Some jurisdictions, including California, permit only post-acquisition non-competes, in order to protect a purchaser’s interest in capitalizing on acquired goodwill for a limited period. If parties to an APA anticipate that the vendor may be employed by the purchaser, and the vendor resides in or the contract has a significant connection to a jurisdiction which prohibits or discourages non-competes on the grounds of public policy, the non-compete should be included in the APA.
In Ascension Ins. Holdings, LLC v. Underwood (January 28, 2015), the Delaware Chancery Court declined to enforce a non-compete contained in an employee investment agreement, despite the choice of Delaware as the governing law, where the employee lived and worked in California, and the geographic restriction of the non-compete applied to California. The plaintiff and defendant had entered into an asset purchase agreement for assets in California. This agreement did not contain any restrictions on competition. The parties subsequently entered into an employee investment agreement, which contained a non-compete.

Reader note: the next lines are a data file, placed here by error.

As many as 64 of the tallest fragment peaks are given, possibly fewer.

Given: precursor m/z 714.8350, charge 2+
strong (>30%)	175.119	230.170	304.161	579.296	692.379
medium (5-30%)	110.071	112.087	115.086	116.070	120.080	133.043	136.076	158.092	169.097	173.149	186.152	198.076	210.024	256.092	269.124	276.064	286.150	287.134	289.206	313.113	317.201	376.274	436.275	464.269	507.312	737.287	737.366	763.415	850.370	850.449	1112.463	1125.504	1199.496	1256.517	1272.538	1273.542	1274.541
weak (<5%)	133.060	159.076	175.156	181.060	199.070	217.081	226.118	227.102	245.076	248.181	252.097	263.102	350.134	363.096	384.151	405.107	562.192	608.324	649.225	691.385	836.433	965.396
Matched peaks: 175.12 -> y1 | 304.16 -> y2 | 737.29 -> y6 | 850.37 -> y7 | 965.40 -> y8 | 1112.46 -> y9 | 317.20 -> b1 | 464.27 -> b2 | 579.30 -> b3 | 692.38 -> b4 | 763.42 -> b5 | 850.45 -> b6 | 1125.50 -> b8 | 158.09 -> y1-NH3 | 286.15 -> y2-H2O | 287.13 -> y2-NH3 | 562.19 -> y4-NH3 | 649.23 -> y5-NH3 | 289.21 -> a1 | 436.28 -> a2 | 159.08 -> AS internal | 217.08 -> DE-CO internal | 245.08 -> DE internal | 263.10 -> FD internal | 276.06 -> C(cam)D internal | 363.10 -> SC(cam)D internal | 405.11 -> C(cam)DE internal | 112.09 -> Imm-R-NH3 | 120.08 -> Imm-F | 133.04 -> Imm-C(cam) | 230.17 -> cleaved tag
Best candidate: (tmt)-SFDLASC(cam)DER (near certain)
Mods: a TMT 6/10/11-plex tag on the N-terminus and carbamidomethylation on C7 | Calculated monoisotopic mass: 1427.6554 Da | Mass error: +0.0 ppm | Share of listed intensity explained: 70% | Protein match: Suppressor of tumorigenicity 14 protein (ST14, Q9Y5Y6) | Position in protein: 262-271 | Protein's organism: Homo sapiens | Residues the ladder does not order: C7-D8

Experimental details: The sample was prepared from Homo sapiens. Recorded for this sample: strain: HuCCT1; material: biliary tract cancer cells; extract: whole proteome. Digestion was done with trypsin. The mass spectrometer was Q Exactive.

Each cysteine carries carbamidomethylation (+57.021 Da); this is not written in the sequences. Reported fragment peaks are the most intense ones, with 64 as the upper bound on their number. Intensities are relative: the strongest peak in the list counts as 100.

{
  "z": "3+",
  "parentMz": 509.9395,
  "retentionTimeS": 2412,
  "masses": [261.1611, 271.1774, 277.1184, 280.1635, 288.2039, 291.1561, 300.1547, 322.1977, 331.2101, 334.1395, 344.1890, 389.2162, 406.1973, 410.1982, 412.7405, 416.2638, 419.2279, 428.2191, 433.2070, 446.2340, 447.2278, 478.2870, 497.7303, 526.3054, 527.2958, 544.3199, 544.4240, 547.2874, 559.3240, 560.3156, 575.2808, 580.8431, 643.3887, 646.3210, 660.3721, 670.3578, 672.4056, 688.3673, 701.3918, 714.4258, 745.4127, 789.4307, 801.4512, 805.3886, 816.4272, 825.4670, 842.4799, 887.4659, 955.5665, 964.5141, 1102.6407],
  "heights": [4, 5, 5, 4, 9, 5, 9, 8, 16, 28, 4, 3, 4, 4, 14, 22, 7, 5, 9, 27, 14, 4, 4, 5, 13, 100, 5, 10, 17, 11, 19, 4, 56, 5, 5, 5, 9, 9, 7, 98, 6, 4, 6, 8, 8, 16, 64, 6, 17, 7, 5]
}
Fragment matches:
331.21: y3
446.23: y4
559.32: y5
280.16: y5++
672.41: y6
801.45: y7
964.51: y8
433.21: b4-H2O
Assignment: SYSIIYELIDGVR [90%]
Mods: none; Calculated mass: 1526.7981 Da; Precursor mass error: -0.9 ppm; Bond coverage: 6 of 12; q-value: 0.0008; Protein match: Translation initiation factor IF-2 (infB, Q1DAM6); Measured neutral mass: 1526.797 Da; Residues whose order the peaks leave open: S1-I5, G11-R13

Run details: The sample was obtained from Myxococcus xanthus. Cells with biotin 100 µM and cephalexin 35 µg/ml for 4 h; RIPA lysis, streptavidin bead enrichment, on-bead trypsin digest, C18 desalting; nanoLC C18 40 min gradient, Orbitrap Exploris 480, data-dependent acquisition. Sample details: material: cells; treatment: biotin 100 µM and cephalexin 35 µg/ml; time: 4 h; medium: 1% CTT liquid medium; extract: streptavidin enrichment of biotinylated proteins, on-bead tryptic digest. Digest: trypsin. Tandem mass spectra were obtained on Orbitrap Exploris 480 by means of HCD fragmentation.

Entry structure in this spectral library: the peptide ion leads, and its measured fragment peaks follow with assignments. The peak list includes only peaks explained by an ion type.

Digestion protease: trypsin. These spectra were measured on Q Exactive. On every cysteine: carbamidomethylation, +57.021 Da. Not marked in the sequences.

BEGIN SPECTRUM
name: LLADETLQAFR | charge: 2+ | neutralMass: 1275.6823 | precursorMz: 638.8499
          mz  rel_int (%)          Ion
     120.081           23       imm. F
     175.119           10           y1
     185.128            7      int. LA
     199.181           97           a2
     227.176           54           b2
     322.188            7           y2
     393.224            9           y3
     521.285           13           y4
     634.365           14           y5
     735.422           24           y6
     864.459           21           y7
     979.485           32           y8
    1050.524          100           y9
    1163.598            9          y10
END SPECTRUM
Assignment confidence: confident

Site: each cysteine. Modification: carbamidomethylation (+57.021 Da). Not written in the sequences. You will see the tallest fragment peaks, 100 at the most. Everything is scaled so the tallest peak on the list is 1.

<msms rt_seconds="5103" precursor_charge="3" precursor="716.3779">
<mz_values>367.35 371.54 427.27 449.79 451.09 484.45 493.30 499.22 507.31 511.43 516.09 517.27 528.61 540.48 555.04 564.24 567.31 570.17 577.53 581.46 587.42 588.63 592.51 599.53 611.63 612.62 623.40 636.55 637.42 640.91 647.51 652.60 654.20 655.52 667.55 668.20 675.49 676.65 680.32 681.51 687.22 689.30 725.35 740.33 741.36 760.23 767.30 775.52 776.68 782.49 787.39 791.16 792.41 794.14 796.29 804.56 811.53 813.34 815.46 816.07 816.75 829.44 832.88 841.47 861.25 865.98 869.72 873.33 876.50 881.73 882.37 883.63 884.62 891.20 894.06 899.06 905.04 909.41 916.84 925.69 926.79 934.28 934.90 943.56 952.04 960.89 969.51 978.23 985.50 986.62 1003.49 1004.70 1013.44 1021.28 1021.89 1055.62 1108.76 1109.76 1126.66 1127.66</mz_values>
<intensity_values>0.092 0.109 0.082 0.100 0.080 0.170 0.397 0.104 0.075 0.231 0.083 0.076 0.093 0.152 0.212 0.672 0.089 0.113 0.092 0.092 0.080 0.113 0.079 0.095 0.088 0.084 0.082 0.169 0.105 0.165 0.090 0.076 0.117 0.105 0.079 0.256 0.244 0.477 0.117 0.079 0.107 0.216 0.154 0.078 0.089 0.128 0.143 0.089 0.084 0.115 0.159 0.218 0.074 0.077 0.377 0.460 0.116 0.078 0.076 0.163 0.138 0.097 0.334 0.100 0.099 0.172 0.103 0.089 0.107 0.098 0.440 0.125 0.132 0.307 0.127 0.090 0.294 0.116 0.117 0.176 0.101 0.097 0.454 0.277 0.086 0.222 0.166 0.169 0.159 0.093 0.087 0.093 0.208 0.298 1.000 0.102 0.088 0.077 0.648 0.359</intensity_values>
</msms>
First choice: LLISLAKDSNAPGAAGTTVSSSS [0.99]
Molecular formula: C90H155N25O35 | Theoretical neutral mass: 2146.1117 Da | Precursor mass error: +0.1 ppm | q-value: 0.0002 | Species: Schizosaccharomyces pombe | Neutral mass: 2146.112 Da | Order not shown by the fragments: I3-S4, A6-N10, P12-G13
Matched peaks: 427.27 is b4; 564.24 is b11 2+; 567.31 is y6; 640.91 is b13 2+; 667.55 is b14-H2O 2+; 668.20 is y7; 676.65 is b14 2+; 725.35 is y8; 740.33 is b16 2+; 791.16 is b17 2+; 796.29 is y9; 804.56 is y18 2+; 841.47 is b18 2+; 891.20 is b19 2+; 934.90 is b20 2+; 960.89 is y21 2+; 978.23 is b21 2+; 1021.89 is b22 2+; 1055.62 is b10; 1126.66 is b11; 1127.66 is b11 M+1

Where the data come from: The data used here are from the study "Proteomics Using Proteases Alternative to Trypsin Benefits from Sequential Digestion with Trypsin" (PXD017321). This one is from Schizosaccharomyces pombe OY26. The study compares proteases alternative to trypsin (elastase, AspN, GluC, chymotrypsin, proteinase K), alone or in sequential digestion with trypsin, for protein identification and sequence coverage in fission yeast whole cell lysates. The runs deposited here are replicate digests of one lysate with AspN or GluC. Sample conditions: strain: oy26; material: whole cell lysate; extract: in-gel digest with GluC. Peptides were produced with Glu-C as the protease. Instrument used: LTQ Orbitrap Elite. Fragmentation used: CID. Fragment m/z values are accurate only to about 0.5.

In California, Section 16600 of the Business and Professions Code prohibits noncompetition covenants. Such prohibition is subject to narrow statutory exceptions such as Section 16601, which permits a person who sells the assets and goodwill of a business to be subject to a noncompetition covenant.
Despite that the contract specified a Delaware choice of law clause, the court declined to enforce the non-compete, because there was evidence that the parties had not discussed a non-compete at the time of the APA, and therefore the rationale for protecting the purchaser’s bargained-for interest in the goodwill of the business did not apply to the situation.
- When considering an asset purchase followed by an employment contract with the vendor, any non-compete restrictions should be included in the APA so that it is therefore included as part of the sale of business consideration.